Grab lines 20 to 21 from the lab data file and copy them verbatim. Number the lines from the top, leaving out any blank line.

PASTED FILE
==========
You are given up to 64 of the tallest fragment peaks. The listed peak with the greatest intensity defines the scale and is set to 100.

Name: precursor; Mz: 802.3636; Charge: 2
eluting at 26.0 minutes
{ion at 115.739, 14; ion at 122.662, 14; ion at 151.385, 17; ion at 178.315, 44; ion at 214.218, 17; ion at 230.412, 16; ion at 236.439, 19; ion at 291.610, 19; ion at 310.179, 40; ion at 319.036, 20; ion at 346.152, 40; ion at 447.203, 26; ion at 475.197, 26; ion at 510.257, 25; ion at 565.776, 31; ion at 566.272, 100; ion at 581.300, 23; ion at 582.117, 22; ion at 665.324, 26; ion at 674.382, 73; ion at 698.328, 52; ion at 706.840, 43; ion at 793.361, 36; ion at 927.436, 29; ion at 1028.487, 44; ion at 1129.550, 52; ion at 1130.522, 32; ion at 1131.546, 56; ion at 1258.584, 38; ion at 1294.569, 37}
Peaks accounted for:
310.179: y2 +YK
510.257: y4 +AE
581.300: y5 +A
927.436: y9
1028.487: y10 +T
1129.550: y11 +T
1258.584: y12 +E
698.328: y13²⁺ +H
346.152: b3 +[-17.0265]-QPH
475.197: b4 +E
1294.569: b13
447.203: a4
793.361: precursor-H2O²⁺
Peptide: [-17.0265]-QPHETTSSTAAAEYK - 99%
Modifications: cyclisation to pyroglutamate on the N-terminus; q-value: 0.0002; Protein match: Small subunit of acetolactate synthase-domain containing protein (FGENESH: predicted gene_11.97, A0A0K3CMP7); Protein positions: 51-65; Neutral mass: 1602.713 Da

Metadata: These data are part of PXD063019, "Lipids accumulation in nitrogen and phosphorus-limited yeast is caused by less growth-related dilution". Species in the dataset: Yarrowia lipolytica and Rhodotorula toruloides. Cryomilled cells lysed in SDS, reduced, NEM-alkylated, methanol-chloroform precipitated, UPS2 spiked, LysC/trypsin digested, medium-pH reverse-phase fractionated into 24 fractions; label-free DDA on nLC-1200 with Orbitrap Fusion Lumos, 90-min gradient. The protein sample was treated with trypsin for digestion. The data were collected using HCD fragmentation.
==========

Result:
Modifications: cyclisation to pyroglutamate on the N-terminus; q-value: 0.0002; Protein match: Small subunit of acetolactate synthase-domain containing protein (FGENESH: predicted gene_11.97, A0A0K3CMP7); Protein positions: 51-65; Neutral mass: 1602.713 Da

Metadata: These data are part of PXD063019, "Lipids accumulation in nitrogen and phosphorus-limited yeast is caused by less growth-related dilution". Species in the dataset: Yarrowia lipolytica and Rhodotorula toruloides. Cryomilled cells lysed in SDS, reduced, NEM-alkylated, methanol-chloroform precipitated, UPS2 spiked, LysC/trypsin digested, medium-pH reverse-phase fractionated into 24 fractions; label-free DDA on nLC-1200 with Orbitrap Fusion Lumos, 90-min gradient. The protein sample was treated with trypsin for digestion. The data were collected using HCD fragmentation.